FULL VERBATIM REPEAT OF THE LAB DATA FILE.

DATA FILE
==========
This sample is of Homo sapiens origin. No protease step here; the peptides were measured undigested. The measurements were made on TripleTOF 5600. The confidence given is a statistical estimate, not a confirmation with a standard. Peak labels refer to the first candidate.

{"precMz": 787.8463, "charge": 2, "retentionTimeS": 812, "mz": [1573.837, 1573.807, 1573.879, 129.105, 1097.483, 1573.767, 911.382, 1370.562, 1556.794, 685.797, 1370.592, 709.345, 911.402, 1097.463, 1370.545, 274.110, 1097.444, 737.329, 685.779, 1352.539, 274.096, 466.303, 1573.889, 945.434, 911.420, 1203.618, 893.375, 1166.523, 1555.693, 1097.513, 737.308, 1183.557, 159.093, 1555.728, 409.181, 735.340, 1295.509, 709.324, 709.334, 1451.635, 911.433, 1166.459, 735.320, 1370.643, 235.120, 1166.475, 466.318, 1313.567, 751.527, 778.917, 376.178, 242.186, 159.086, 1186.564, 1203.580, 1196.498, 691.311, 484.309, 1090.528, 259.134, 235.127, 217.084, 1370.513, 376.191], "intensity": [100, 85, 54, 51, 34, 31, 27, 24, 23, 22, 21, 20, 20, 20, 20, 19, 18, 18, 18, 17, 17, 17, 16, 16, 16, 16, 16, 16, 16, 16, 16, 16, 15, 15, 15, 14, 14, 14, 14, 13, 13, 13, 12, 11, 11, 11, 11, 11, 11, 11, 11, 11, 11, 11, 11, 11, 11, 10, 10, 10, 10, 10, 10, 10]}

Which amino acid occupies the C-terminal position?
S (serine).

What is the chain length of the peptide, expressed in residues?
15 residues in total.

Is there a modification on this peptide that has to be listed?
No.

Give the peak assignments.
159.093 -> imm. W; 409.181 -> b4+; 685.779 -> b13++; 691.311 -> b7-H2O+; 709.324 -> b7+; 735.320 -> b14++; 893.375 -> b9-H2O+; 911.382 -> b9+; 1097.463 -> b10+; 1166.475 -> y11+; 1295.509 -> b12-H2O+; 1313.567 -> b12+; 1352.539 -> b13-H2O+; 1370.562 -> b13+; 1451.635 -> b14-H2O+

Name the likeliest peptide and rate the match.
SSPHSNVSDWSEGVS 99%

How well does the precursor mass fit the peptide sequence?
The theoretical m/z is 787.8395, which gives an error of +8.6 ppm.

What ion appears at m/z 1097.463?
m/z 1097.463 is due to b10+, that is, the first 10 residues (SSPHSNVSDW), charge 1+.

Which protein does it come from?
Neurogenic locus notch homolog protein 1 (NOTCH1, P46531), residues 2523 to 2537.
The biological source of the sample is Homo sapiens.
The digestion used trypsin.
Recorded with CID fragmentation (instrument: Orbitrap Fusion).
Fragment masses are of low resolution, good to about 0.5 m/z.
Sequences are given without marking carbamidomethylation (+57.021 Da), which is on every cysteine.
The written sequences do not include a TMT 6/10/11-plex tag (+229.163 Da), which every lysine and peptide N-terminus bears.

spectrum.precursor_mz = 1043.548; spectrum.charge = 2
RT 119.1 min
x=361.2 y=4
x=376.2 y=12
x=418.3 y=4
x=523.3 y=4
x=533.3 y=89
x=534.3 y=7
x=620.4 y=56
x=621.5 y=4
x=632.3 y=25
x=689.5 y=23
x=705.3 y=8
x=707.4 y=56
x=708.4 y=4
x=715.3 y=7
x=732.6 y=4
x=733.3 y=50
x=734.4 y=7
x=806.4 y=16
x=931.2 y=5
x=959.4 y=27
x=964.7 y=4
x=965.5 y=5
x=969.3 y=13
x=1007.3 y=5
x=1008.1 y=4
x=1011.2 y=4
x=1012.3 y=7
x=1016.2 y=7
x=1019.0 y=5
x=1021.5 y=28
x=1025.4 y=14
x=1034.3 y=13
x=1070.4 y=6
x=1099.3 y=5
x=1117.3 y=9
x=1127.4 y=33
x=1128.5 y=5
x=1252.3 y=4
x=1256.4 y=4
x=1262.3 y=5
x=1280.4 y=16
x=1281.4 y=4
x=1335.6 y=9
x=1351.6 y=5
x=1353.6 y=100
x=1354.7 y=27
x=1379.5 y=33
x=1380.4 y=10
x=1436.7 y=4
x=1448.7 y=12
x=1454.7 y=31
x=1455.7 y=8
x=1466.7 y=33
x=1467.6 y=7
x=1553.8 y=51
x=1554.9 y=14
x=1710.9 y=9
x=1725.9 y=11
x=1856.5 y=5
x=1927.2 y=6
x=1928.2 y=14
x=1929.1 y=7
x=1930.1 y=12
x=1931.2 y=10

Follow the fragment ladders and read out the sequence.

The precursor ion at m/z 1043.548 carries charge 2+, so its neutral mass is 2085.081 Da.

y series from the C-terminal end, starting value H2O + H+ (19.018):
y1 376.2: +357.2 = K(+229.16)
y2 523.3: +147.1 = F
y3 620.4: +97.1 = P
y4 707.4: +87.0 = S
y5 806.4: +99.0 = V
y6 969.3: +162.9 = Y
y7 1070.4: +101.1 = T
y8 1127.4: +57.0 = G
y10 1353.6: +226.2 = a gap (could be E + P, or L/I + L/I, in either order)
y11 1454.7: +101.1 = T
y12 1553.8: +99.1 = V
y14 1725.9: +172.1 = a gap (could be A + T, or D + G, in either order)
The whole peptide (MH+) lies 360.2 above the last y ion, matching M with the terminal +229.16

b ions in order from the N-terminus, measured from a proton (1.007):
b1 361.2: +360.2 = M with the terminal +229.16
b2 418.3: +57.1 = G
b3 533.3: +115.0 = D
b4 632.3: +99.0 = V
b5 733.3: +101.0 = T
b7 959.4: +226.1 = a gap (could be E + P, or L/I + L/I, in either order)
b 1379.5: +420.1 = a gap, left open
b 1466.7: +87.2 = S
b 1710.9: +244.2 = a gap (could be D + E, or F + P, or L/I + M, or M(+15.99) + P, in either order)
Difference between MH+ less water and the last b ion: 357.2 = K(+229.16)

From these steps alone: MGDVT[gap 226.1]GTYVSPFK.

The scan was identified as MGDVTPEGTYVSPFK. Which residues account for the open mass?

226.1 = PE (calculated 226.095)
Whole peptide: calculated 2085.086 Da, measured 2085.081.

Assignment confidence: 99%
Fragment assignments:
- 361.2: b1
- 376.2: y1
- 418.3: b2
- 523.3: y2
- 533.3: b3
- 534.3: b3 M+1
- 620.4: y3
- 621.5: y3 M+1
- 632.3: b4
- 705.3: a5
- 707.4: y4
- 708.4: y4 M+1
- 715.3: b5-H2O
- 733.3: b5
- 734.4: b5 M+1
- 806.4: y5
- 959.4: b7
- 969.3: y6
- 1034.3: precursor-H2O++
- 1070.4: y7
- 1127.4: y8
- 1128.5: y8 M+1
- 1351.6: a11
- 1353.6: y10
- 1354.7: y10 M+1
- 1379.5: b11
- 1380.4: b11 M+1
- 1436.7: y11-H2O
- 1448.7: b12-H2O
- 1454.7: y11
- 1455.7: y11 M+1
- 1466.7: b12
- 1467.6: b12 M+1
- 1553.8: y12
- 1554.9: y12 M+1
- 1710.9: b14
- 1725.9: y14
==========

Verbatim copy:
This sample is of Homo sapiens origin. No protease step here; the peptides were measured undigested. The measurements were made on TripleTOF 5600. The confidence given is a statistical estimate, not a confirmation with a standard. Peak labels refer to the first candidate.

{"precMz": 787.8463, "charge": 2, "retentionTimeS": 812, "mz": [1573.837, 1573.807, 1573.879, 129.105, 1097.483, 1573.767, 911.382, 1370.562, 1556.794, 685.797, 1370.592, 709.345, 911.402, 1097.463, 1370.545, 274.110, 1097.444, 737.329, 685.779, 1352.539, 274.096, 466.303, 1573.889, 945.434, 911.420, 1203.618, 893.375, 1166.523, 1555.693, 1097.513, 737.308, 1183.557, 159.093, 1555.728, 409.181, 735.340, 1295.509, 709.324, 709.334, 1451.635, 911.433, 1166.459, 735.320, 1370.643, 235.120, 1166.475, 466.318, 1313.567, 751.527, 778.917, 376.178, 242.186, 159.086, 1186.564, 1203.580, 1196.498, 691.311, 484.309, 1090.528, 259.134, 235.127, 217.084, 1370.513, 376.191], "intensity": [100, 85, 54, 51, 34, 31, 27, 24, 23, 22, 21, 20, 20, 20, 20, 19, 18, 18, 18, 17, 17, 17, 16, 16, 16, 16, 16, 16, 16, 16, 16, 16, 15, 15, 15, 14, 14, 14, 14, 13, 13, 13, 12, 11, 11, 11, 11, 11, 11, 11, 11, 11, 11, 11, 11, 11, 11, 10, 10, 10, 10, 10, 10, 10]}

Which amino acid occupies the C-terminal position?
S (serine).

What is the chain length of the peptide, expressed in residues?
15 residues in total.

Is there a modification on this peptide that has to be listed?
No.

Give the peak assignments.
159.093 -> imm. W; 409.181 -> b4+; 685.779 -> b13++; 691.311 -> b7-H2O+; 709.324 -> b7+; 735.320 -> b14++; 893.375 -> b9-H2O+; 911.382 -> b9+; 1097.463 -> b10+; 1166.475 -> y11+; 1295.509 -> b12-H2O+; 1313.567 -> b12+; 1352.539 -> b13-H2O+; 1370.562 -> b13+; 1451.635 -> b14-H2O+

Name the likeliest peptide and rate the match.
SSPHSNVSDWSEGVS 99%

How well does the precursor mass fit the peptide sequence?
The theoretical m/z is 787.8395, which gives an error of +8.6 ppm.

What ion appears at m/z 1097.463?
m/z 1097.463 is due to b10+, that is, the first 10 residues (SSPHSNVSDW), charge 1+.

Which protein does it come from?
Neurogenic locus notch homolog protein 1 (NOTCH1, P46531), residues 2523 to 2537.
The biological source of the sample is Homo sapiens.
The digestion used trypsin.
Recorded with CID fragmentation (instrument: Orbitrap Fusion).
Fragment masses are of low resolution, good to about 0.5 m/z.
Sequences are given without marking carbamidomethylation (+57.021 Da), which is on every cysteine.
The written sequences do not include a TMT 6/10/11-plex tag (+229.163 Da), which every lysine and peptide N-terminus bears.

spectrum.precursor_mz = 1043.548; spectrum.charge = 2
RT 119.1 min
x=361.2 y=4
x=376.2 y=12
x=418.3 y=4
x=523.3 y=4
x=533.3 y=89
x=534.3 y=7
x=620.4 y=56
x=621.5 y=4
x=632.3 y=25
x=689.5 y=23
x=705.3 y=8
x=707.4 y=56
x=708.4 y=4
x=715.3 y=7
x=732.6 y=4
x=733.3 y=50
x=734.4 y=7
x=806.4 y=16
x=931.2 y=5
x=959.4 y=27
x=964.7 y=4
x=965.5 y=5
x=969.3 y=13
x=1007.3 y=5
x=1008.1 y=4
x=1011.2 y=4
x=1012.3 y=7
x=1016.2 y=7
x=1019.0 y=5
x=1021.5 y=28
x=1025.4 y=14
x=1034.3 y=13
x=1070.4 y=6
x=1099.3 y=5
x=1117.3 y=9
x=1127.4 y=33
x=1128.5 y=5
x=1252.3 y=4
x=1256.4 y=4
x=1262.3 y=5
x=1280.4 y=16
x=1281.4 y=4
x=1335.6 y=9
x=1351.6 y=5
x=1353.6 y=100
x=1354.7 y=27
x=1379.5 y=33
x=1380.4 y=10
x=1436.7 y=4
x=1448.7 y=12
x=1454.7 y=31
x=1455.7 y=8
x=1466.7 y=33
x=1467.6 y=7
x=1553.8 y=51
x=1554.9 y=14
x=1710.9 y=9
x=1725.9 y=11
x=1856.5 y=5
x=1927.2 y=6
x=1928.2 y=14
x=1929.1 y=7
x=1930.1 y=12
x=1931.2 y=10

Follow the fragment ladders and read out the sequence.

The precursor ion at m/z 1043.548 carries charge 2+, so its neutral mass is 2085.081 Da.

y series from the C-terminal end, starting value H2O + H+ (19.018):
y1 376.2: +357.2 = K(+229.16)
y2 523.3: +147.1 = F
y3 620.4: +97.1 = P
y4 707.4: +87.0 = S
y5 806.4: +99.0 = V
y6 969.3: +162.9 = Y
y7 1070.4: +101.1 = T
y8 1127.4: +57.0 = G
y10 1353.6: +226.2 = a gap (could be E + P, or L/I + L/I, in either order)
y11 1454.7: +101.1 = T
y12 1553.8: +99.1 = V
y14 1725.9: +172.1 = a gap (could be A + T, or D + G, in either order)
The whole peptide (MH+) lies 360.2 above the last y ion, matching M with the terminal +229.16

b ions in order from the N-terminus, measured from a proton (1.007):
b1 361.2: +360.2 = M with the terminal +229.16
b2 418.3: +57.1 = G
b3 533.3: +115.0 = D
b4 632.3: +99.0 = V
b5 733.3: +101.0 = T
b7 959.4: +226.1 = a gap (could be E + P, or L/I + L/I, in either order)
b 1379.5: +420.1 = a gap, left open
b 1466.7: +87.2 = S
b 1710.9: +244.2 = a gap (could be D + E, or F + P, or L/I + M, or M(+15.99) + P, in either order)
Difference between MH+ less water and the last b ion: 357.2 = K(+229.16)

From these steps alone: MGDVT[gap 226.1]GTYVSPFK.

The scan was identified as MGDVTPEGTYVSPFK. Which residues account for the open mass?

226.1 = PE (calculated 226.095)
Whole peptide: calculated 2085.086 Da, measured 2085.081.

Assignment confidence: 99%
Fragment assignments:
- 361.2: b1
- 376.2: y1
- 418.3: b2
- 523.3: y2
- 533.3: b3
- 534.3: b3 M+1
- 620.4: y3
- 621.5: y3 M+1
- 632.3: b4
- 705.3: a5
- 707.4: y4
- 708.4: y4 M+1
- 715.3: b5-H2O
- 733.3: b5
- 734.4: b5 M+1
- 806.4: y5
- 959.4: b7
- 969.3: y6
- 1034.3: precursor-H2O++
- 1070.4: y7
- 1127.4: y8
- 1128.5: y8 M+1
- 1351.6: a11
- 1353.6: y10
- 1354.7: y10 M+1
- 1379.5: b11
- 1380.4: b11 M+1
- 1436.7: y11-H2O
- 1448.7: b12-H2O
- 1454.7: y11
- 1455.7: y11 M+1
- 1466.7: b12
- 1467.6: b12 M+1
- 1553.8: y12
- 1554.9: y12 M+1
- 1710.9: b14
- 1725.9: y14